eDiscovery Leaders Live: Ryan Tilot of Gunster
Ryan has over a decade of dedicated eDiscovery and information governance experience from both the litigation and consulting perspectives. He works to identify legally defensible, cost effective, and creative solutions for his clients. Ryan also uses his extensive technical background to inform his legal strategy and counsels on best practices based on his experience as a records manager and solutions architect in the legal industry. He writes and frequently speaks on eDiscovery strategy and technology. Ryan has served as eDiscovery counsel in state and nationwide employment class action litigations and has managed the preparation of electronically stored information (“ESI”) protocol in matters ranging from antitrust actions to products liability litigation.
Ryan discussed his recent move to Gunster as eDiscovery counsel, the group he works with there, why he made the move, and what he is looking forward. Ryan then talked about one of the bigger challenges facing eDiscovery today: dealing with content from collaboration platforms. He also talked about the opportunities those platforms and their content offer, from better ways to identify and collect data, to the more frank communications often found in that content. From there, Ryan turned to TAR, both how it helps merits counsel and issues posed by attempts to use TAR with newer data types.
- [1:41] Ryan’s new position at Gunster and his role there as eDiscovery counsel.
- [2:54] The group Ryan works in and their areas of focus – eDiscovery and information governance.
- [3:46] Why Ryan moved to Gunster.
- [4:33] The advantages of being at a medium-sized or boutique firm like Gunster.
- [5:39] One of the big issues in the eDiscovery space: collaboration platforms.
- [6:47] Collaboration platform content an opportunity.
- [8:15] An Alice in Wonderland moment? Teams within Teams within Teams.
- [9:09] The Teams interview: using Teams with custodians to get at Teams data.
- [11:08] How litigators are dealing with Slack and the like.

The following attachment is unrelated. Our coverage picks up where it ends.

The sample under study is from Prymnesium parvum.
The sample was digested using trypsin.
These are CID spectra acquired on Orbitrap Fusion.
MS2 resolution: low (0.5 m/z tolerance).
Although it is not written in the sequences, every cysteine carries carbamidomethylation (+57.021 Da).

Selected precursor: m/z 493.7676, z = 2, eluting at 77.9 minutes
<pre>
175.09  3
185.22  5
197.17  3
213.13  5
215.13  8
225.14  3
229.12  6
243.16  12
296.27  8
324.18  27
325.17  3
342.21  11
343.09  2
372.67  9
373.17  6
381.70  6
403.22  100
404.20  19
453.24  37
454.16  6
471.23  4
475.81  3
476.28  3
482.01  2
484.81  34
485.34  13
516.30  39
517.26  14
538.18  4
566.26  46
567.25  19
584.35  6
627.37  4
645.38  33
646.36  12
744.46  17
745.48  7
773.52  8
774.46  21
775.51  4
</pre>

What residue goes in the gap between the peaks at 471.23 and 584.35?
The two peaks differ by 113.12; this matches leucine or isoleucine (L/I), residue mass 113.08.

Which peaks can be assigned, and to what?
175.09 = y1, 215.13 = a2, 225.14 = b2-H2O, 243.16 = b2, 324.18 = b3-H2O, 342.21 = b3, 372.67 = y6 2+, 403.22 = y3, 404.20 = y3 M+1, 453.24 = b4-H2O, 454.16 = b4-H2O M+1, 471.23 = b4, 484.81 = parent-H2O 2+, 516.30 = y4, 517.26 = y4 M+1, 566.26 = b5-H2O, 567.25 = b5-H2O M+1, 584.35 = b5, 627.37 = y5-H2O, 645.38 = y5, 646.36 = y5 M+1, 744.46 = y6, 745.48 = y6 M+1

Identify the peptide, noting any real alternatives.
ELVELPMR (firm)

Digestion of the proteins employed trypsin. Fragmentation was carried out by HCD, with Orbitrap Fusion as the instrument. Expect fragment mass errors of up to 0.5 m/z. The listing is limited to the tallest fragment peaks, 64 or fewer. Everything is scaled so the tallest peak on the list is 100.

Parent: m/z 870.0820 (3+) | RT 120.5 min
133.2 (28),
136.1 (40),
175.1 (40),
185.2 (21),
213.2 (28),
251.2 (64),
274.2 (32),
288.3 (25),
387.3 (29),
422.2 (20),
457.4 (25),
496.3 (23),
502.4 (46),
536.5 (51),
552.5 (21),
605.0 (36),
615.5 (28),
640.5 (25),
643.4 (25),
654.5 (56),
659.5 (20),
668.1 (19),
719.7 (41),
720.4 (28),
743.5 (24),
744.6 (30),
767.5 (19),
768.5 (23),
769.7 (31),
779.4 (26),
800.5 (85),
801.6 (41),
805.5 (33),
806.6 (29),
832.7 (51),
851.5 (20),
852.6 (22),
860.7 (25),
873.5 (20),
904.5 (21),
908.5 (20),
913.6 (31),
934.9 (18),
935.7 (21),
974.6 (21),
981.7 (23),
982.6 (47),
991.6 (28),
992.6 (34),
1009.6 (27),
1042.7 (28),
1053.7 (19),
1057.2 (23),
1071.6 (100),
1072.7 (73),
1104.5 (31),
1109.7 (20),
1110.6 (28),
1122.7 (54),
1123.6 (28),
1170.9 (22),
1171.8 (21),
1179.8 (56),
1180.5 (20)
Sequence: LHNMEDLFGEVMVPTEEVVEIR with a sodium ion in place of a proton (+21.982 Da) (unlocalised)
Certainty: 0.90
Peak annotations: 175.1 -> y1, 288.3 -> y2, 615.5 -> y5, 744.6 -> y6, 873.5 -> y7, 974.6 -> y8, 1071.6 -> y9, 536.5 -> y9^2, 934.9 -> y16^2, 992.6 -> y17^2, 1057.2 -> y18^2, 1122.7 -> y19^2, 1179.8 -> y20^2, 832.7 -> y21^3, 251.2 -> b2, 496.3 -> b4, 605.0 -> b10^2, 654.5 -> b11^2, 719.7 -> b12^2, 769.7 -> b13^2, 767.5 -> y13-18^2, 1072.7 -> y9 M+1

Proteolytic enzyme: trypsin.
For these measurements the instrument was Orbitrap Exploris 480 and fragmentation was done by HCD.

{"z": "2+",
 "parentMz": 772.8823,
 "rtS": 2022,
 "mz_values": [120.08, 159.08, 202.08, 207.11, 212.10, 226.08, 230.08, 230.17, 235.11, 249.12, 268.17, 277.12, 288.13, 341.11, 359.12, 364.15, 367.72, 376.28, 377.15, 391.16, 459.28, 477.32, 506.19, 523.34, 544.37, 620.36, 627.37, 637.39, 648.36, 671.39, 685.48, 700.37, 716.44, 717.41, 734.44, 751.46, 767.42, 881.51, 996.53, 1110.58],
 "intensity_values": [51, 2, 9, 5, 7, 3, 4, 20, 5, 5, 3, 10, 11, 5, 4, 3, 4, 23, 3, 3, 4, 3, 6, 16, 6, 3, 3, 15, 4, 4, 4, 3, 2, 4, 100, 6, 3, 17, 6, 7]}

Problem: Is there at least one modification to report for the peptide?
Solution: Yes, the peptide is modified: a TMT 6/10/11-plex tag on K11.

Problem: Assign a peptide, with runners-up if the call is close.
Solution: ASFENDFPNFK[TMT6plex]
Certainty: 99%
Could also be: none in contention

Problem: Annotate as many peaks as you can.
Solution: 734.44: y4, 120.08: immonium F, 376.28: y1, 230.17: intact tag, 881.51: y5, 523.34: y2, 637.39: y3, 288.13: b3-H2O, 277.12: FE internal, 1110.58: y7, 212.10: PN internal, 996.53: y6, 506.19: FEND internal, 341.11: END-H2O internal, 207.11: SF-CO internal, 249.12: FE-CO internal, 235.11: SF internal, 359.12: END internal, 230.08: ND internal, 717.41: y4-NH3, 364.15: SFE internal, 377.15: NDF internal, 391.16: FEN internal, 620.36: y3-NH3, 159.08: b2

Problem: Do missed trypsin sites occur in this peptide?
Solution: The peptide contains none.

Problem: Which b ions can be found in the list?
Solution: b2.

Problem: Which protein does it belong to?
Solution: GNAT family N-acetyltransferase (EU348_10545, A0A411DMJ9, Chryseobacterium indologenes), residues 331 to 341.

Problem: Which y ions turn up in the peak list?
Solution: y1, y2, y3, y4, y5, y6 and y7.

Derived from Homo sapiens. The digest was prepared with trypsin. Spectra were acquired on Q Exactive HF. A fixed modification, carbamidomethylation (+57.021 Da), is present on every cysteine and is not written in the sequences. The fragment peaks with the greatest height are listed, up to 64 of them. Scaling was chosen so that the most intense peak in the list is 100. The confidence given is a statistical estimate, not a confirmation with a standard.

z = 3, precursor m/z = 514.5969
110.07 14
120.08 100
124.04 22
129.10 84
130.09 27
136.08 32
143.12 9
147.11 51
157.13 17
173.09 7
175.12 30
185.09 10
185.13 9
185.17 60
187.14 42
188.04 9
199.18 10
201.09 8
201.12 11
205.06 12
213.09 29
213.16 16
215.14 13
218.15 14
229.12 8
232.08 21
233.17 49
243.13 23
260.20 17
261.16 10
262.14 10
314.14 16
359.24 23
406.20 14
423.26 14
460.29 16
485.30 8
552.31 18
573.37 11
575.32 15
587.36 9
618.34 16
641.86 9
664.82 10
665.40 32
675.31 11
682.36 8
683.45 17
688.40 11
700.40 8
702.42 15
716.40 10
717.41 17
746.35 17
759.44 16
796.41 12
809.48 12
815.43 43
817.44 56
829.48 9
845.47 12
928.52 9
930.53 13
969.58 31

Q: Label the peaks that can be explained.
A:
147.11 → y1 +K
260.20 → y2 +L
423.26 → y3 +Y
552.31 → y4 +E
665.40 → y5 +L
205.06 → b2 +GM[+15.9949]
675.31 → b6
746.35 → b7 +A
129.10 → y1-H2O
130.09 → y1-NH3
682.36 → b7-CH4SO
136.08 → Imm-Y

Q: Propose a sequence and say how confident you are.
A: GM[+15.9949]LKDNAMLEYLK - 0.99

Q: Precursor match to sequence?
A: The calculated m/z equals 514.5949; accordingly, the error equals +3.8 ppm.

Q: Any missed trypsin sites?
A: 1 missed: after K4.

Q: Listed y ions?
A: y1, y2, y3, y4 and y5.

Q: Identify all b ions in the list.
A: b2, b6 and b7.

- [13:11] How service providers have been doing, working with Teams and the like.
- [13:57] Ryan’s take on modern attachments.
- [17:58] The discovery challenges and opportunities arising from the ability to edit chats.
- [19:04] The renewed importance of custodial questionnaires.
- [20:28] TAR today: helping the merits team get to what matters better.
- [21:19] TAR today: facing the challenge of handling new data sources from collaboration to chat to emoji.
- [23:37] An exciting time in the industry.
- [24:22] Taking the tools and techniques of eDiscovery into new realms – and merging them together.
- “[Working with content from collaboration platforms] there’s also that framework that’s there. For example, even with Teams, [it means] using custodial questionnaires, being able to actually talk to and interview the custodians, identifying what chats or groups where they actually communicating in.”
- “For the litigators, there’s great opportunity [with collaboration platform content] because this is a new type of set of data that is being generated, created, on the fly. Email is much more measured oftentimes… But when you are talking about potential issues with Slack or Teams, these are chats, this is contemporaneous thoughts and communications….”
- “One of the strategies that I’ve found is really effective is sitting down on a Teams chat with that custodian, looking at their Teams to identify what are the important conversations that they were having, what documents were being shared.”
- “A lot of times, even though [Teams] is a newer source, it could be quote scarier, I think it also can help you get right to the issues in the case….”
- “What I really like about where TAR is at today is I think we’re at a good place that if you have the right attorneys in place who are on the merits team, reviewing those documents, they’re able then to see much faster what are the important documents, what doesn’t matter. I think you are getting better precision, better efficiency because they have a better handle on what is responsive, what is not responsive, in terms of privilege strategy.”